Farmers put in long days and you should too.
Well done marketing connects with the intended audience. Like a good earworm, the message, the imagery and the brand find their way back in to your thoughts and dreams. That connection hit me like the best shareable appetizer during the cheesiest of times…the fourth quarter of Super Bowl 47 in 2012. Black and white photography took over the tv screen. A welcoming yet rough voice started in, “And on the eighth day, God looked down on his planned paradise and said, ‘I need a caretaker.’ So God made a farmer.” Paul Harvey continued pulling on heart strings by speaking of the early mornings, grueling work, unending responsibilities and unplanned circumstances from his “So God Made a Farmer” speech at the Future Farmers of America convention in 1978.
God said, “I need somebody willing to sit up all night with a newborn colt, and watch it die, then dry his eyes and say, ‘Maybe next year.’ I need somebody who can shape an ax handle from a persimmon sprout, shoe a horse with a hunk of car tire, who can make harness out of haywire, feed sacks and shoe scraps; who, planting time and harvest season, will finish his forty-hour week by Tuesday noon, and then pain’n from tractor back,’ put in another seventy-two hours”
The instinct, drive and grit of a farmer is not too far removed from each of us. It’s a parent. It’s a grandparent. It’s a distant relative who, themselves, were farmers. Their work was their life and their life, their work. It was (correction: still is) physically draining. Mentally draining. Emotionally draining.
Am I a farmer?
Do I have what it takes, deep down, to be a farmer? I’m not so sure. Might I buy a Ram Truck because of that commercial? Also, unlikely. But I do get to the office every morning before the sun rises. I keep myself up on Saturday nights thinking through Monday’s problems. I take on more work than I can (sometimes) mentally handle. Some say it is unhealthy. Others that it’s not sustainable. And yet others say, “Why are you doing this, Bill? It’s just a job!”
I think back about the farmers in my family tree. Those who didn’t bat an eye at one last unexpected, painful task before the sunset. Those who knew the blood from their hands and sweat from their brow, so aptly depicted in that Dodge commercial, were the lifeline of their family and the soul of their community. Those who hastily hit their head to their pillow night after night with not another ounce of their mental or physical being to give.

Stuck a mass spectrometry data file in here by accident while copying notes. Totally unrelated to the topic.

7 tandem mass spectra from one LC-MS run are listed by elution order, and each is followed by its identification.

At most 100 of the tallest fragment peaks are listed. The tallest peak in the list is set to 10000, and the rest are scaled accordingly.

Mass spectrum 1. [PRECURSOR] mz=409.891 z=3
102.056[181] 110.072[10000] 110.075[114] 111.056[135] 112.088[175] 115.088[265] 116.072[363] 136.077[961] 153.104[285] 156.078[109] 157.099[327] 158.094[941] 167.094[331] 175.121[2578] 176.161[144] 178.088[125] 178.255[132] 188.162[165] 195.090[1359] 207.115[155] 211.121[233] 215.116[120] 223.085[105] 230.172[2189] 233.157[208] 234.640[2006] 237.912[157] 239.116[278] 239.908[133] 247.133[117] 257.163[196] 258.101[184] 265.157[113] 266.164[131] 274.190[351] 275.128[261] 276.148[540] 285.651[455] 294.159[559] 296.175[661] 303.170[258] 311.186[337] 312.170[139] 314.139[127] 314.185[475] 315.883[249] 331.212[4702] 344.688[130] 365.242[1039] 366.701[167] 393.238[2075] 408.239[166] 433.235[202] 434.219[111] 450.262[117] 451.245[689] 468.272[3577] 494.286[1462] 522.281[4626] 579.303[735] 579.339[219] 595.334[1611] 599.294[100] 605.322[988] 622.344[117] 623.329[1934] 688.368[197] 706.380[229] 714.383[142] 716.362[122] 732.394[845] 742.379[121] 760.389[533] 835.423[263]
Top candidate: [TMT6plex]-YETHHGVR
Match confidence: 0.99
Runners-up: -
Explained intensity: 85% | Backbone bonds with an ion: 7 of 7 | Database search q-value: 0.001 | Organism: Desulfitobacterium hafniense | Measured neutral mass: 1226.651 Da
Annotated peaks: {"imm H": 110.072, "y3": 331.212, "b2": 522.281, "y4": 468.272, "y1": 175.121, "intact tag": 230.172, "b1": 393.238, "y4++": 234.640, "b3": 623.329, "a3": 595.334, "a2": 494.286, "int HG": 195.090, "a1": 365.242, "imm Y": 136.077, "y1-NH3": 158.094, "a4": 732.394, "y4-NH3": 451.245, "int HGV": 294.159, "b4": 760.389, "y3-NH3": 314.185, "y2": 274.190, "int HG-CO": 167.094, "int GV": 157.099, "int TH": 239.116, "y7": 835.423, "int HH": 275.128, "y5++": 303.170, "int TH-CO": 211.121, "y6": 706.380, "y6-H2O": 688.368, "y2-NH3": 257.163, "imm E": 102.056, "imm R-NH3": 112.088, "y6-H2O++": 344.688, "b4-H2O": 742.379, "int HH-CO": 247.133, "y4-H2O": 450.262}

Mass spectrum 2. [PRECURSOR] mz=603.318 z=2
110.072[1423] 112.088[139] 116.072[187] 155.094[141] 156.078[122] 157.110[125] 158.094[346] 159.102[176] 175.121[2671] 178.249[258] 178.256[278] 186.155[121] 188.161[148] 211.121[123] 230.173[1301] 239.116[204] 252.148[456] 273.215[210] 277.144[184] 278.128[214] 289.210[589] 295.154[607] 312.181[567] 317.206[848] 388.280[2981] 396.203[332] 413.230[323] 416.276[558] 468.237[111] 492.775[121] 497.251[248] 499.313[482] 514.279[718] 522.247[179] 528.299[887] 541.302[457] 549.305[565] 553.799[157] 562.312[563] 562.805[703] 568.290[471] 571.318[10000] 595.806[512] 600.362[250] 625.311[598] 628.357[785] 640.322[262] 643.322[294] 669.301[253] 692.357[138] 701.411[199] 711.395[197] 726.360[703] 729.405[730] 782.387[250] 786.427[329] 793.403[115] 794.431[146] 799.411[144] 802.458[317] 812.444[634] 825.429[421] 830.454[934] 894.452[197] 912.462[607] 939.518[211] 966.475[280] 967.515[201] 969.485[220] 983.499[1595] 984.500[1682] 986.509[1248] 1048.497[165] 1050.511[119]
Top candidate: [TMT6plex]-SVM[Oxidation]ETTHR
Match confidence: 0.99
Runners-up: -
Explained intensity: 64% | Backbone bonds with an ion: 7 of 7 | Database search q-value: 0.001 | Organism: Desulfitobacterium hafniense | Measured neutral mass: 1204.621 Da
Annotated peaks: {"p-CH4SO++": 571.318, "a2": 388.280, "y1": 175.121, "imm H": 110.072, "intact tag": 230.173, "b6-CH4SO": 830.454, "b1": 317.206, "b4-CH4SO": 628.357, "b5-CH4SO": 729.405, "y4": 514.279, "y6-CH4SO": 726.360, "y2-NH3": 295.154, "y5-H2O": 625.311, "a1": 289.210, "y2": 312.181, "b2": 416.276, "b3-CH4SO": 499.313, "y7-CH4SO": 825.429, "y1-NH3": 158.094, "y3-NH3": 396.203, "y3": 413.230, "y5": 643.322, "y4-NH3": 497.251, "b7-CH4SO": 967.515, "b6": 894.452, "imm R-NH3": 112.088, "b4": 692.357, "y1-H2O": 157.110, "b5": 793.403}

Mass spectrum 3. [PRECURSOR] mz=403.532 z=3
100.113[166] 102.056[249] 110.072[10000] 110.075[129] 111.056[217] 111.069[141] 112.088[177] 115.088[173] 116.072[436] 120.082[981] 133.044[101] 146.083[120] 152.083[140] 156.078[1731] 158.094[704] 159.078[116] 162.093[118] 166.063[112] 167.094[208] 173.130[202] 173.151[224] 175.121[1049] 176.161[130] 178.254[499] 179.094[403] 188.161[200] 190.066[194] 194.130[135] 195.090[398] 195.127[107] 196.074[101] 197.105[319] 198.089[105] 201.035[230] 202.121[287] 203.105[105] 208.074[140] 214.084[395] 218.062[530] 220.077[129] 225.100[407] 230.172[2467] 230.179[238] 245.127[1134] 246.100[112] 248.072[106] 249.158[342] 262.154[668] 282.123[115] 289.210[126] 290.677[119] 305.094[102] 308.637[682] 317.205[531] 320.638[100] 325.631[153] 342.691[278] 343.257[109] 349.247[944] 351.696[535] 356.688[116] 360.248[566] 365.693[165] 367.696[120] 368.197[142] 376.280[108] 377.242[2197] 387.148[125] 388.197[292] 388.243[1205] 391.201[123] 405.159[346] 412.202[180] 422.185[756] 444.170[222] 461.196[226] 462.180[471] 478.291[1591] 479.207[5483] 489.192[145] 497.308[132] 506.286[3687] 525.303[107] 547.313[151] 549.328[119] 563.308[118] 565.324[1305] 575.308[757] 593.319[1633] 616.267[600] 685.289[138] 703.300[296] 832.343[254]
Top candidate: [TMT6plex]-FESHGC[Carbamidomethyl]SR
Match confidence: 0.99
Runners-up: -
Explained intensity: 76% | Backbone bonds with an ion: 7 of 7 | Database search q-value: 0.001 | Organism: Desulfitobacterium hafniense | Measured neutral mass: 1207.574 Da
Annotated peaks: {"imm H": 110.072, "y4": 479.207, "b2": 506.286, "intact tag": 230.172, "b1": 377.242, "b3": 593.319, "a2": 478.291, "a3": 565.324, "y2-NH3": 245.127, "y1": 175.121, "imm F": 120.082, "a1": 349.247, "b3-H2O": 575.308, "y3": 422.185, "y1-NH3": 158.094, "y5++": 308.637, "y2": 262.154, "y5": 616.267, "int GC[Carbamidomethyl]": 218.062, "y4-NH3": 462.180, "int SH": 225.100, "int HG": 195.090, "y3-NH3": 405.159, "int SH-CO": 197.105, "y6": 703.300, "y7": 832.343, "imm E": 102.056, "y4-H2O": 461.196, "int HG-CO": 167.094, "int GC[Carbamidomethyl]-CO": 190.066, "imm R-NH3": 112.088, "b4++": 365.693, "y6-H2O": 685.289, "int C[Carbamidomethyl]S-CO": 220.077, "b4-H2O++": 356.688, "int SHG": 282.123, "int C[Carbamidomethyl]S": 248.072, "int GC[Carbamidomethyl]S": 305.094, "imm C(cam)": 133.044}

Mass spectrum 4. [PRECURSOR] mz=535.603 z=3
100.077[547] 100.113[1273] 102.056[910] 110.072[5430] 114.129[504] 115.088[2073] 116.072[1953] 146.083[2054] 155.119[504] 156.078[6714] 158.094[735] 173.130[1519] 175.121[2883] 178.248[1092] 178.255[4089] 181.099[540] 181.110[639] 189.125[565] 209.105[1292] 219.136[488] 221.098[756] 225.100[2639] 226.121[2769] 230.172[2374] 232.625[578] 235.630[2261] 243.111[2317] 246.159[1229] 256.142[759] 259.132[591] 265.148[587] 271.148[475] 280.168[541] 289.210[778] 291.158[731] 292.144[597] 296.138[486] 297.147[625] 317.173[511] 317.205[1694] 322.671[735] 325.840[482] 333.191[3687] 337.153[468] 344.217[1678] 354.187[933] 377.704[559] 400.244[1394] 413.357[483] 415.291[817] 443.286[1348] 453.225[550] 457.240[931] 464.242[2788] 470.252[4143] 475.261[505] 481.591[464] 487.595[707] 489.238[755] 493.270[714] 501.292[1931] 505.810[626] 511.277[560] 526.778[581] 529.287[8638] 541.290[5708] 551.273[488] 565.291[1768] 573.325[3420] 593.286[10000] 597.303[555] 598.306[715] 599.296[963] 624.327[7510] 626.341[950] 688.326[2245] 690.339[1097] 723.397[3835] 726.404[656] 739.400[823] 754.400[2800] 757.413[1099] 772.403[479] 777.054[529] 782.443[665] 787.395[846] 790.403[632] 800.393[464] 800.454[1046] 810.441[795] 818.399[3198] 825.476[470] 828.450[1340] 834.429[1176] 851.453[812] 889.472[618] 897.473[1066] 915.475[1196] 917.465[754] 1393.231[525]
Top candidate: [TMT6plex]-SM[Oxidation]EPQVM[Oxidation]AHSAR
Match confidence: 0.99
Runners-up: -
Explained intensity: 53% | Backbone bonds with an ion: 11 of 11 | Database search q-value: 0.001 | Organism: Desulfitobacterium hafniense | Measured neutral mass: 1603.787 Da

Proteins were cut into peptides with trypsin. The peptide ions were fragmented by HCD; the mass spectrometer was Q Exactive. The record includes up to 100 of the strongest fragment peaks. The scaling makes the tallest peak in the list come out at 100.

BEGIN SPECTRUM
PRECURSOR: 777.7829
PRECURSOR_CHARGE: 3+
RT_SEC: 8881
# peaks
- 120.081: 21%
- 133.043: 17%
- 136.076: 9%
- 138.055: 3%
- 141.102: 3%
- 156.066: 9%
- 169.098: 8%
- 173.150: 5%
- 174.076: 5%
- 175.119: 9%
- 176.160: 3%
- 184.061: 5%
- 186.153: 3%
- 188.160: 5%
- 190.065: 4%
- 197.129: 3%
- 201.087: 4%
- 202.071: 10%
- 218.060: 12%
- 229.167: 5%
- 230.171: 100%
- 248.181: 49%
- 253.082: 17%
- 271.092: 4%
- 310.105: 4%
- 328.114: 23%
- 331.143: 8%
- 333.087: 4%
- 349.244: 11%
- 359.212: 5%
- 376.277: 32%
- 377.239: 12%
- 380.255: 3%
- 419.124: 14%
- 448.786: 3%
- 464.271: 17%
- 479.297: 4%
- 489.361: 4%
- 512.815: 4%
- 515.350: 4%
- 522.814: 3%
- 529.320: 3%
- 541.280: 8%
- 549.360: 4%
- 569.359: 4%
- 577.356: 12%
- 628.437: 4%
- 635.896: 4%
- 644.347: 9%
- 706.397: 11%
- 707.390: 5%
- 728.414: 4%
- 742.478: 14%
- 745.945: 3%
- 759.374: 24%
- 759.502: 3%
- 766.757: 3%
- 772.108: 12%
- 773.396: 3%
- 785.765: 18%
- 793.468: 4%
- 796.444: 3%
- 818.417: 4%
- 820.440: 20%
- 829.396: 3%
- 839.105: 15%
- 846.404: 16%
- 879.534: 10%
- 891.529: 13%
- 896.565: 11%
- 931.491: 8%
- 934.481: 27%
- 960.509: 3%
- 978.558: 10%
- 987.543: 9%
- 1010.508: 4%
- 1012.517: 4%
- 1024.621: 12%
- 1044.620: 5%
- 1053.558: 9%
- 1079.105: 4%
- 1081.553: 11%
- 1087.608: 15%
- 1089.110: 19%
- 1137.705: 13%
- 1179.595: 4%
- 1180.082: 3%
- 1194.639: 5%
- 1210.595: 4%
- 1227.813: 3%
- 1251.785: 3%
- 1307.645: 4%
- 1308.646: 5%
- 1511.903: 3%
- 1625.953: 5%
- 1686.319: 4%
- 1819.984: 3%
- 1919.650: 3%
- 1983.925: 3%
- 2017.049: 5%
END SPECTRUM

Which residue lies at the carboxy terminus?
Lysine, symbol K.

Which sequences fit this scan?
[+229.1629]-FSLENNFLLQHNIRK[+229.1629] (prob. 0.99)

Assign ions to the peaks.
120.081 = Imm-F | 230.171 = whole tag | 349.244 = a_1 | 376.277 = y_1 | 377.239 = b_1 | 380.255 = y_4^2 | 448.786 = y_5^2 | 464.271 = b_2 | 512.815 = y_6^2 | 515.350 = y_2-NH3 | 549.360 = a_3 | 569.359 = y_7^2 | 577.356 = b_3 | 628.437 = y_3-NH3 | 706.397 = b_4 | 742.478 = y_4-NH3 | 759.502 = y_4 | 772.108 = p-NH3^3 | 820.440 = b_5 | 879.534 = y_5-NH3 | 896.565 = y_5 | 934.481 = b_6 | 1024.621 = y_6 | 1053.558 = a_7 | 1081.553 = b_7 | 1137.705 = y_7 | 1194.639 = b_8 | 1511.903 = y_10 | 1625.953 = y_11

Will you be a “farmer” with me?
I’ve been incredibly fortunate with my education, insightful mentors and professional endeavors. As a result, I can choose not to break my back and dispense all my physical energy toiling for hours on a farm. But I’ll be damned if I don’t extend every waking minute to learn more, experience more and do more while I have the chance. Please don’t question that choice. It’s one that I make it every day. It’s not about preventing regret. It’s about laying down my own head at night, not because of physical pain, but knowing I have no mental or emotional energy left to give. And that tomorrow, because my cup is overflowing with opportunity, I can challenge myself again.
I’m certain there will come a day of rest when I smirk as I look at the fruits of my labor. The smirk will come because I can see the delighted expressions and “pain free” moments my users experience because of my efforts. After all, my work is the lifeline of my family. But, unlike farmers, it may not be what stitches communities together. Those farmers, their work, the life had meaning. A higher calling, if you will. And what I have is the closest I can get to a professional higher calling.
And as I pass down that commitment and ethic of those before us to my daughters, that smirk will turn in to a smile. Because it is that which makes a humble, charismatic and hard working individual. And if my example leads them to be great people with those characteristics, I have done well.
So I ask you…are you a farmer?
From the author
I’ve never walked away from a discussion feeling good about myself if all I did was talk about what I believed to be true. Similarly, I didn’t write this post believing I know everything about the subject matter above. Instead, I want all involved to learn, including myself. So please comment and share feedback on this post, write me on Twitter or send me an email, firstname.lastname@example.org.